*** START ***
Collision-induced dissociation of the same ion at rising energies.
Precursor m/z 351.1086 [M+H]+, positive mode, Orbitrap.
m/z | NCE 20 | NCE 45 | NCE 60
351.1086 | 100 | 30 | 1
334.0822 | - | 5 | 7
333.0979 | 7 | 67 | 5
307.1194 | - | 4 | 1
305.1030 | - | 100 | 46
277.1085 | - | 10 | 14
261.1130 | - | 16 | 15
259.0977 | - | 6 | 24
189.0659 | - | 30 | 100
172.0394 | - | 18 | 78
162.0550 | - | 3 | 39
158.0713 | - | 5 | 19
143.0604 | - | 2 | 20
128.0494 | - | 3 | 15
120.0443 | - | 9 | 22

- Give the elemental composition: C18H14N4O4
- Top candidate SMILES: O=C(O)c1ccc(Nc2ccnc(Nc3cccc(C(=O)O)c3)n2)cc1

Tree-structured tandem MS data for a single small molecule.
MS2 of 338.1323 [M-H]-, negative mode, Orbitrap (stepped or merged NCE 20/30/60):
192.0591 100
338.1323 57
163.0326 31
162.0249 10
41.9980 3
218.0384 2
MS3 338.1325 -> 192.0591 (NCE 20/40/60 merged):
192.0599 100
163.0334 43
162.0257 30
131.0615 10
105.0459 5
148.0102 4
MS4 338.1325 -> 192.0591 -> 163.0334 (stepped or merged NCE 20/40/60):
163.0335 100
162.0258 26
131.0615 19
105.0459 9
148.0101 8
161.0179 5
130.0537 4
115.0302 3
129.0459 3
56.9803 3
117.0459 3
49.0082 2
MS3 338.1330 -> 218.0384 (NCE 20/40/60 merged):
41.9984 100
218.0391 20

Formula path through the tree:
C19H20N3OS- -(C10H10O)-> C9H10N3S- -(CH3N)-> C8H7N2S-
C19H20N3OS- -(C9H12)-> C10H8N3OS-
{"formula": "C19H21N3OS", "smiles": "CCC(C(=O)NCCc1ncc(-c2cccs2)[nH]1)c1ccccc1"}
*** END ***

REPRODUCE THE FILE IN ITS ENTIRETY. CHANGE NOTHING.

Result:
Collision-induced dissociation of the same ion at rising energies.
Precursor m/z 351.1086 [M+H]+, positive mode, Orbitrap.
m/z | NCE 20 | NCE 45 | NCE 60
351.1086 | 100 | 30 | 1
334.0822 | - | 5 | 7
333.0979 | 7 | 67 | 5
307.1194 | - | 4 | 1
305.1030 | - | 100 | 46
277.1085 | - | 10 | 14
261.1130 | - | 16 | 15
259.0977 | - | 6 | 24
189.0659 | - | 30 | 100
172.0394 | - | 18 | 78
162.0550 | - | 3 | 39
158.0713 | - | 5 | 19
143.0604 | - | 2 | 20
128.0494 | - | 3 | 15
120.0443 | - | 9 | 22

- Give the elemental composition: C18H14N4O4
- Top candidate SMILES: O=C(O)c1ccc(Nc2ccnc(Nc3cccc(C(=O)O)c3)n2)cc1

Tree-structured tandem MS data for a single small molecule.
MS2 of 338.1323 [M-H]-, negative mode, Orbitrap (stepped or merged NCE 20/30/60):
192.0591 100
338.1323 57
163.0326 31
162.0249 10
41.9980 3
218.0384 2
MS3 338.1325 -> 192.0591 (NCE 20/40/60 merged):
192.0599 100
163.0334 43
162.0257 30
131.0615 10
105.0459 5
148.0102 4
MS4 338.1325 -> 192.0591 -> 163.0334 (stepped or merged NCE 20/40/60):
163.0335 100
162.0258 26
131.0615 19
105.0459 9
148.0101 8
161.0179 5
130.0537 4
115.0302 3
129.0459 3
56.9803 3
117.0459 3
49.0082 2
MS3 338.1330 -> 218.0384 (NCE 20/40/60 merged):
41.9984 100
218.0391 20

Formula path through the tree:
C19H20N3OS- -(C10H10O)-> C9H10N3S- -(CH3N)-> C8H7N2S-
C19H20N3OS- -(C9H12)-> C10H8N3OS-
{"formula": "C19H21N3OS", "smiles": "CCC(C(=O)NCCc1ncc(-c2cccs2)[nH]1)c1ccccc1"}